Most people have a sense of duty and ethical responsibility in their personal lives as well as on the job. When we are at home or with friends, the emotional ties to people who are important to us remind us of that responsibility. When we are on the job, there are company policies and professional regulations that remind us; however, things can become less structured when professional engineers are asked to provide statements and opinions in the courtroom.
In the courtroom, there is a true need for professional opinions when sufficient technical evidence, clear facts or knowledgeable interpretations are not available to provide a basis for a ruling or decision. Experts are brought to courtrooms to fill the information gaps and provide opinions and explanations of existing information. In such cases, experts must provide their opinions on issues where many data gaps still exist.
Under such circumstances, assumptions may have to be made quickly and without the aid of peer review or the opportunity to test and revise opinions. Those preparing to state professional opinions in court need to remain centered on the goal of providing a service, knowing that doing so will serve their client well—much easier said outside of the courtroom than done on the stand.
As consulting engineers and other storm water professionals, we are in business for profit, with our services generally paid for by clients. Nevertheless, before stepping into the courtroom, it is important we recognize that winning is not necessarily defined by a decision that favors the client. Rather, winning is being able to present clearly and honestly the evidence that will help these individuals resume their lives quickly and without question or regret.
Only one side can win, and offering false hope often leads to a longer and more painful fight without changing the outcome. Most clients are satisfied when they feel that their positions have been strongly and honestly presented and they have received the best advice for their situation.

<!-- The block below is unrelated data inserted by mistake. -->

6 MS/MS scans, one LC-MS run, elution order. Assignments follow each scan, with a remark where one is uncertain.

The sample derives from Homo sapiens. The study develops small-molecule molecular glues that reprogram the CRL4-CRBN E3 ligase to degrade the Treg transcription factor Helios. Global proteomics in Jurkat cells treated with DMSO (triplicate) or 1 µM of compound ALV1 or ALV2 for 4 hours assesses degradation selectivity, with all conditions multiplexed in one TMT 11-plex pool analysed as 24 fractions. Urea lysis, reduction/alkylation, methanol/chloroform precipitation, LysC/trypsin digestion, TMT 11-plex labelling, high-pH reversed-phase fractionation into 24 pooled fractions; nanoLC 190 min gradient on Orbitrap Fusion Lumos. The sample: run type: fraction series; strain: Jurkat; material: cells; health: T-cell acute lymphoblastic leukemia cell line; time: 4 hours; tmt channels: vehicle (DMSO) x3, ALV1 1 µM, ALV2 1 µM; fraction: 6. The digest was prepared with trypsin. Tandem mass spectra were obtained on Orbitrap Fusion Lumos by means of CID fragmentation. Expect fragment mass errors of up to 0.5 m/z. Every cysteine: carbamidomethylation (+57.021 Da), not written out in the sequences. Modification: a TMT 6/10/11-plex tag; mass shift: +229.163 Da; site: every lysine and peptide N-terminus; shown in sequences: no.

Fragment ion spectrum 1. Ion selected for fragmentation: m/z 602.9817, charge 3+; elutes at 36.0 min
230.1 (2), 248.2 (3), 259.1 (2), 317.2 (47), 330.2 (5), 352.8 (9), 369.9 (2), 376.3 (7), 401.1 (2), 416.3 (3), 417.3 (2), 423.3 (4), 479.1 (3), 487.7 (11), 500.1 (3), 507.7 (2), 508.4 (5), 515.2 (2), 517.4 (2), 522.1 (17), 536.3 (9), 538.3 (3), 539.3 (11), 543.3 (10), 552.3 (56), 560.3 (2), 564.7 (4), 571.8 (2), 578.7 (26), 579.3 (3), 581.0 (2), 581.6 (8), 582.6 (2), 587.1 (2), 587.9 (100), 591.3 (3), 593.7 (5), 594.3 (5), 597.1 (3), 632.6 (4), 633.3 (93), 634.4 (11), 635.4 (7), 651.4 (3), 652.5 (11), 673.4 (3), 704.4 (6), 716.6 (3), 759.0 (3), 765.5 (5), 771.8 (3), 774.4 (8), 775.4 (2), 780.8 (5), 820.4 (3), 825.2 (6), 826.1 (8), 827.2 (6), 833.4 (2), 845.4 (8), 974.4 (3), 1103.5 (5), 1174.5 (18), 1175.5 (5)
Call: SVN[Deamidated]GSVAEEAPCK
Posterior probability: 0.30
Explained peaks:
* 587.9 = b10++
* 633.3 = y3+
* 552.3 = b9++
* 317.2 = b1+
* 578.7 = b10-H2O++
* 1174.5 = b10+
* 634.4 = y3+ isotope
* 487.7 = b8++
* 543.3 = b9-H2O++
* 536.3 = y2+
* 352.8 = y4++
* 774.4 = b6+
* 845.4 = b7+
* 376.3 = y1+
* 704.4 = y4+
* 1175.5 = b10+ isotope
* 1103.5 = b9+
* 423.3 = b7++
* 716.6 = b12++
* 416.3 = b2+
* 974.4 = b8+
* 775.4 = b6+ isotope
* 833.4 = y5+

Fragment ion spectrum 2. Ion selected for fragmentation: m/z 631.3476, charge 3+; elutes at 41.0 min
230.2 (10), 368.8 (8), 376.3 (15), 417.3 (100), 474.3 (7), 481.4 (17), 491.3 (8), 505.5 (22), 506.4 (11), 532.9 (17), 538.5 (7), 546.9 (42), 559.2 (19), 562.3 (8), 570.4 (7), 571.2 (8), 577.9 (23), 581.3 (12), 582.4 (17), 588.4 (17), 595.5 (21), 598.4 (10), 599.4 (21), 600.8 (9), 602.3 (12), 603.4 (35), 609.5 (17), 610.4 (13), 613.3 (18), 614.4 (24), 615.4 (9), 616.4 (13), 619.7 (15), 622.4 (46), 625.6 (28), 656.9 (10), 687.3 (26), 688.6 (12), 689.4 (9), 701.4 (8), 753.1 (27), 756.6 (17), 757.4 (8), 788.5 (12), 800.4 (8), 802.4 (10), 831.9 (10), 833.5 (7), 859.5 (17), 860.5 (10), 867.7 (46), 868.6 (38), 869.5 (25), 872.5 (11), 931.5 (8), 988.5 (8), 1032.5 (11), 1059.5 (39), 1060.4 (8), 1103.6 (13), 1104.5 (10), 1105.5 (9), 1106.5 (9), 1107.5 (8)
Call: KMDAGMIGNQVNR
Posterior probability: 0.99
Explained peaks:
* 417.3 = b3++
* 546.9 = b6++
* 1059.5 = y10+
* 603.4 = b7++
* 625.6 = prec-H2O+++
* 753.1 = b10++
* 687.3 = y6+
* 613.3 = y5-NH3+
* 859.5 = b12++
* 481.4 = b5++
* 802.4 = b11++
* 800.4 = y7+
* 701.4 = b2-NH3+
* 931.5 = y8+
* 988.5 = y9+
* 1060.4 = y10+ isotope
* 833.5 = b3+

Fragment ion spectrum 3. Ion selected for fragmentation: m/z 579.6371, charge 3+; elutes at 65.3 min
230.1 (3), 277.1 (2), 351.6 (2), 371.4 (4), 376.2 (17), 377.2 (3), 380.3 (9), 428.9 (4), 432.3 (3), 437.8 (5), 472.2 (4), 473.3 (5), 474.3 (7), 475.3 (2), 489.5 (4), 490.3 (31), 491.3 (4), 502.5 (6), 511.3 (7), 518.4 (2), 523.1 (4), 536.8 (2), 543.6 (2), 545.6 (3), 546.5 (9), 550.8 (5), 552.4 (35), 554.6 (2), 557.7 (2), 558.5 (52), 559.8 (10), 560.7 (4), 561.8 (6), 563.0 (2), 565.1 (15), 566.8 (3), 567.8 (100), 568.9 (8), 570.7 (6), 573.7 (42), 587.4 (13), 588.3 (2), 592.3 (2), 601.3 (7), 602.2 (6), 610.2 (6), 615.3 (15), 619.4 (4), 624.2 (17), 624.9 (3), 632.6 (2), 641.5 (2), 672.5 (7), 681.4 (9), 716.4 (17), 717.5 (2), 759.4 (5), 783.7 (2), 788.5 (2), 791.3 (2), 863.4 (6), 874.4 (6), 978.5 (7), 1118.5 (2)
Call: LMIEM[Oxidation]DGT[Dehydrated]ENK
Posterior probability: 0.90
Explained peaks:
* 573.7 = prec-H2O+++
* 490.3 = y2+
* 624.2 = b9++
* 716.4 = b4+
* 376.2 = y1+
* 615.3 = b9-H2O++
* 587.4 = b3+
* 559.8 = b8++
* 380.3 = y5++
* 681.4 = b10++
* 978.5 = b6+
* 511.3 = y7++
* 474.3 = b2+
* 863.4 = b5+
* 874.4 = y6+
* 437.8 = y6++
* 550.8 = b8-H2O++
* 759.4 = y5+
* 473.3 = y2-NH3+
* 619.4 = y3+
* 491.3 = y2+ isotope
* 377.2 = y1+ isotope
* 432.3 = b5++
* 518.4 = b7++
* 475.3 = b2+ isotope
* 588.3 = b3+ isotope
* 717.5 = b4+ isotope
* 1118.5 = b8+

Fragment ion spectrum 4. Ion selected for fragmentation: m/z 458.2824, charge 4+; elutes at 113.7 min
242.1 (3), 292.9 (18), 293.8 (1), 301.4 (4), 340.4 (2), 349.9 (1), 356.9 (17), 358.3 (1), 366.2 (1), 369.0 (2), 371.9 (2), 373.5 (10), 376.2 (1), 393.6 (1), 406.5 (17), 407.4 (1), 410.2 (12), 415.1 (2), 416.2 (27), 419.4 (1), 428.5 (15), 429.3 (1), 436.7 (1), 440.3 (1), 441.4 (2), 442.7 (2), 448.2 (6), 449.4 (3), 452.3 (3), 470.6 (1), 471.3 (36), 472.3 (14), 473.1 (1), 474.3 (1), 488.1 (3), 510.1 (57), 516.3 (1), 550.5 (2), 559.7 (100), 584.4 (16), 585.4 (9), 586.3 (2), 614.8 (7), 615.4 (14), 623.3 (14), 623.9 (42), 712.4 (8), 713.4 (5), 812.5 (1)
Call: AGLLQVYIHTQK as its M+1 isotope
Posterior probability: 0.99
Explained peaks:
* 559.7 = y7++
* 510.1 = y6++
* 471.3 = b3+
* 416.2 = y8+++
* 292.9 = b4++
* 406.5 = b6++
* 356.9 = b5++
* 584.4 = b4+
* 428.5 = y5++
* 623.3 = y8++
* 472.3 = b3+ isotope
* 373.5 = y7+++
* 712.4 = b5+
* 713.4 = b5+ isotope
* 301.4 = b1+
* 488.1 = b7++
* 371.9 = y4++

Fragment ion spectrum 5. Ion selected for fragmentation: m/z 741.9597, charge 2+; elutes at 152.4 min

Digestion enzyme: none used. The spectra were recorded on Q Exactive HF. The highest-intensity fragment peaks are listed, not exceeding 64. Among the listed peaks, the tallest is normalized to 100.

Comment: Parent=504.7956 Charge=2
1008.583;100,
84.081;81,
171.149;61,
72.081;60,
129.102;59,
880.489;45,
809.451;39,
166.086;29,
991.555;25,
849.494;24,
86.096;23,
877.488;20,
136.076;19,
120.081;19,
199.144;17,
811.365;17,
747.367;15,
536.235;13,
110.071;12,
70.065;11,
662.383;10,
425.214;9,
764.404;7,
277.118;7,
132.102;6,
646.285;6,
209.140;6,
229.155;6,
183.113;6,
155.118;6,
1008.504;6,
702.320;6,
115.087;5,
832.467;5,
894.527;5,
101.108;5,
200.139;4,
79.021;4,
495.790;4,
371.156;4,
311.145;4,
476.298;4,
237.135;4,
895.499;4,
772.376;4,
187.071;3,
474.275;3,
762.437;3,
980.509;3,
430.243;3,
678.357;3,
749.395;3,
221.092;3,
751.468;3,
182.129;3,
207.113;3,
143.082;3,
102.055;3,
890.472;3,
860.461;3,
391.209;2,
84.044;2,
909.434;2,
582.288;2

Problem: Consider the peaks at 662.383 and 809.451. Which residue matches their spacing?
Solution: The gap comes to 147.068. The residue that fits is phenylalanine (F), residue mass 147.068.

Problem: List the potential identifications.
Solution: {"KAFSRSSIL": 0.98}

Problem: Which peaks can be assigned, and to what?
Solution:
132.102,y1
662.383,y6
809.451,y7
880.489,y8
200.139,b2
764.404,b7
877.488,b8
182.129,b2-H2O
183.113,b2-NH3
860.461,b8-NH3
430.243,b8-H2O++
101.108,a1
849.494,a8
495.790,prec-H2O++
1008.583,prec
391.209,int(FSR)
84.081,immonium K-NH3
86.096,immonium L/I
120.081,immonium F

Services for Hire
Engineers should never be paid to give specific testimony (i.e., to state a predetermined position put forth by the client or the client’s attorney). Clients are paying for our time that we or our employer would otherwise have used on a traditional project. Accepting the fee, however, in no way dictates our testimony.
Advocates & Experts
An advocate is defined as one who speaks on behalf of another person, especially in a legal context; an expert witness can be defined as someone who is believed to have knowledge in a particular subject beyond that of the average person—sufficient that others may rely on his or her specialized opinion.
As expert witnesses, we are not allowed to be advocates when testifying in court; that is the right and privilege of the plaintiffs and defendants, as well as the responsibility of their attorneys. The expert’s opinions should have nothing to do with passion for clients or their causes but everything to do with bringing clarity to technical issues, benefiting both plaintiffs and defendants (and their legal staffs) by bringing the discussion or lawsuit to a just conclusion.
Drawing the Line
The line between serving the client and winning in court is not always obvious; it is clearest outside the courtroom, when thoughts are well-organized and unchallenged. When in court, there is a constant debate in progress. If one becomes personally engaged in debate as an expert, that line may become less visible and the individual may unknowingly step over into advocacy. For this reason alone, many engineers and other professionals may not want to be expert witnesses, thereby avoiding this potential conflict.
When in court or a situation that may lead to legal proceedings, get fully engaged. Serving and providing a solution fuels thoughts and enables one to recognize what he or she needs to do to fulfill the responsibility to the client and profession.
Too much fuel on the fire can be disastrous, so it is critical that when providing testimony, one takes a moment to center himself or herself in order to maintain objectivity. In doing so, the professional can avoid focusing on beating the opponent and concentrate more on bringing clarity to the issues on which the court is seeking opinions. If successful in doing that, the client and all other parties will be served well and the individual on the stand can step down without regrets.